# Localization theorem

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In mathematics, particularly in integral calculus, the localization theorem allows, under certain conditions, to infer the nullity of a function given only information about its continuity and the value of its integral.

Let F(x) be a real-valued function defined on some open interval Ω of the real line that is continuous in Ω. Let D be an arbitrary subinterval contained in Ω. The theorem states the following implication:

D F ( x ) d x = 0   D Ω     F ( x ) = 0   x Ω

A simple proof is as follows: if there were a point x0 within Ω for which F(x0) ≠ 0, then the continuity of F would require the existence of a neighborhood of x0 in which the value of F was nonzero, and in particular of the same sign than in x0. Since such a neighborhood N, which can be taken to be arbitrarily small, must however be of a nonzero width on the real line, the integral of F over N would evaluate to a nonzero value. However, since x0 is part of the open set Ω, all neighborhoods of x0 smaller than the distance of x0 to the frontier of Ω are included within it, and so the integral of F over them must evaluate to zero. Having reached the contradiction that NF(x) dx must be both zero and nonzero, the initial hypothesis must be wrong, and thus there is no x0 in Ω for which F(x0) ≠ 0.

The theorem is easily generalized to multivariate functions, replacing intervals with the more general concept of connected open sets, that is, domains, and the original function with some F(x) : RnR, with the constraints of continuity and nullity of its integral over any subdomain DΩ. The proof is completely analogous to the single variable case, and concludes with the impossibility of finding a point x0Ω such that F(x0) ≠ 0.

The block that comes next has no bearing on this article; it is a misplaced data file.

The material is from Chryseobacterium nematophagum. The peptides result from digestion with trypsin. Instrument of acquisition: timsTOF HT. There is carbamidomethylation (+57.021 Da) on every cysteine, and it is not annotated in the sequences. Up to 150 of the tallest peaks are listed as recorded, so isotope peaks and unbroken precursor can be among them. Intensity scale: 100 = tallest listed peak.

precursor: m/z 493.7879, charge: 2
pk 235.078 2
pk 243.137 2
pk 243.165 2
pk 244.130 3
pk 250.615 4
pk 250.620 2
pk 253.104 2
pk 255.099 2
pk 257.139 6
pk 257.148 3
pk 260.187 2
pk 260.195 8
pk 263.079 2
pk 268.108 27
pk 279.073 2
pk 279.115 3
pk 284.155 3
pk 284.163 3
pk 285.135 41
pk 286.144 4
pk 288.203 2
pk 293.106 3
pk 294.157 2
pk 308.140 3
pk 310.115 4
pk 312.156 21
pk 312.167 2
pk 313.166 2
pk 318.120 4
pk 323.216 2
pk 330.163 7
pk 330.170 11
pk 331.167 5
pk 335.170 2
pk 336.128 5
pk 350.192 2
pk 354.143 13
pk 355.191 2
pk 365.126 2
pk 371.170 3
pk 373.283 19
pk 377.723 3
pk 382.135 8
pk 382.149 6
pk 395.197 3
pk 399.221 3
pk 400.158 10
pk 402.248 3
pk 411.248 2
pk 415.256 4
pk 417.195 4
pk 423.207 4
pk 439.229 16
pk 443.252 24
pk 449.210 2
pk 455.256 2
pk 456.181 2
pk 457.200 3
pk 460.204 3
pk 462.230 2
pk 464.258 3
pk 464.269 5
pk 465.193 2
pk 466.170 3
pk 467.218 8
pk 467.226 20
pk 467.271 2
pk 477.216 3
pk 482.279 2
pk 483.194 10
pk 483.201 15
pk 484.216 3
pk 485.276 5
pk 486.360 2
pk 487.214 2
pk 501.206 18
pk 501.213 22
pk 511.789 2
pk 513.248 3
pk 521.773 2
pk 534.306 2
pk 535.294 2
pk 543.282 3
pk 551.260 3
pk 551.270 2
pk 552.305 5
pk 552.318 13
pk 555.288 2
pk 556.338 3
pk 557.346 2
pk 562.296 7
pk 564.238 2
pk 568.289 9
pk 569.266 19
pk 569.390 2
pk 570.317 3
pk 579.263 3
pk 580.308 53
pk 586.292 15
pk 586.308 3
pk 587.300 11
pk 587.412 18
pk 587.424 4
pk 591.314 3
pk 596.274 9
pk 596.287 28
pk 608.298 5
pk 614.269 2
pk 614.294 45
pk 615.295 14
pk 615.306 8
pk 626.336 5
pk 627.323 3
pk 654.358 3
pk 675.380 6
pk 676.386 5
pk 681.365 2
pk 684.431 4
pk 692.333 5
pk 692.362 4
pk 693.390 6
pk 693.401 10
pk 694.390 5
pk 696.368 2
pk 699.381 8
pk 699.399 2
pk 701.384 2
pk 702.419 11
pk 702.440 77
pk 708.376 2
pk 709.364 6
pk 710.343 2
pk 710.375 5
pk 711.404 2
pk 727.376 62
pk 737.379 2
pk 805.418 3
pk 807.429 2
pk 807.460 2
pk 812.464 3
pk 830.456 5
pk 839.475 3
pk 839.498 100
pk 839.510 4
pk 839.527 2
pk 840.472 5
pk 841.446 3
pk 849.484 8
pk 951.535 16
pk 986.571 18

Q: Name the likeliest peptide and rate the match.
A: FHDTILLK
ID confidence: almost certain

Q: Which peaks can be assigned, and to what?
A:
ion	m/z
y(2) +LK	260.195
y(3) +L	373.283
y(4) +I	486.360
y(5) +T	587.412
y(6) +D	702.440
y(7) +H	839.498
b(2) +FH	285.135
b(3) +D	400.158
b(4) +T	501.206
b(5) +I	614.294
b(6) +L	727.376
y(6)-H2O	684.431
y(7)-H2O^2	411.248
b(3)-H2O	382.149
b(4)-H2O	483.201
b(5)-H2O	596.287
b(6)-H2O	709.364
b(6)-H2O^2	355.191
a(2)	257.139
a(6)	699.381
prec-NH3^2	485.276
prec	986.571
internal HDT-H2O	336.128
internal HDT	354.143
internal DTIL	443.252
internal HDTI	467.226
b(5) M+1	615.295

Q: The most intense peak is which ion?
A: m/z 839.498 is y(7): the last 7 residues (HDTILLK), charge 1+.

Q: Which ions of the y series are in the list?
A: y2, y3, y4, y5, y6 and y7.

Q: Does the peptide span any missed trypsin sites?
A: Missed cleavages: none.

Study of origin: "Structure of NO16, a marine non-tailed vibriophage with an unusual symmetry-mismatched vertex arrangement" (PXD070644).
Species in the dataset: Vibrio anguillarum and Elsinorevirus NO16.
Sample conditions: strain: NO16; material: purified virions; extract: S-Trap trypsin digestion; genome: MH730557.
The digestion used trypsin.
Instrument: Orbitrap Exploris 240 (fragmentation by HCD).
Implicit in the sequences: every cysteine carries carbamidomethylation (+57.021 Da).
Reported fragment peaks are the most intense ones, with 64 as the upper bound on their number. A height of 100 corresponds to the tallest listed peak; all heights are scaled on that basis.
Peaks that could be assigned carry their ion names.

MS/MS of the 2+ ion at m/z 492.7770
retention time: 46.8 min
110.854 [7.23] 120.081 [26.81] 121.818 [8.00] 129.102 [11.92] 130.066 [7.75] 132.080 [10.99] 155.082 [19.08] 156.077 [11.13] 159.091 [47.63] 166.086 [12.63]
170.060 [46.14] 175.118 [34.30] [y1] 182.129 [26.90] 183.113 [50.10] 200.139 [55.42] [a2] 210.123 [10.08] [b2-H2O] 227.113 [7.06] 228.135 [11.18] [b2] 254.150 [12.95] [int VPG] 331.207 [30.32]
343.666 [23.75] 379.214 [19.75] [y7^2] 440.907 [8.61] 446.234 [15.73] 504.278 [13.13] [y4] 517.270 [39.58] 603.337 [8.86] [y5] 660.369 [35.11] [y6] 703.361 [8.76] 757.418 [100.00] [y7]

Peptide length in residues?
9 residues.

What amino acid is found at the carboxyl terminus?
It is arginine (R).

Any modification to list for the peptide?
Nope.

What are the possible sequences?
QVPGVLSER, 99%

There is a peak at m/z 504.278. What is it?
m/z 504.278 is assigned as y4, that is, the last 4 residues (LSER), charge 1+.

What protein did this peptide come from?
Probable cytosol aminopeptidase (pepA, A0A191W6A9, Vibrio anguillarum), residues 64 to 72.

## Example

An example of the use of this theorem in physics is the law of conservation of mass for fluids, which states that the mass of any fluid volume must not change:

d d t V f ρ ( x , t ) d Ω = 0

Applying the Reynolds transport theorem, one can change the reference to an arbitrary (non-fluid) control volume Vc. Further assuming that the density function is continuous (i.e. that our fluid is monophasic and thermodinamically metastable) and that Vc is not moving relative to the chosen system of reference, the equation becomes:

V c [ ρ t + ( ρ v ) ] d Ω = 0

As the equation holds for any such control volume, the localization theorem applies, rendering the common partial differential equation for the conservation of mass in monophase fluids:

ρ t + ( ρ v ) = 0

## References

Localization theorem Wikipedia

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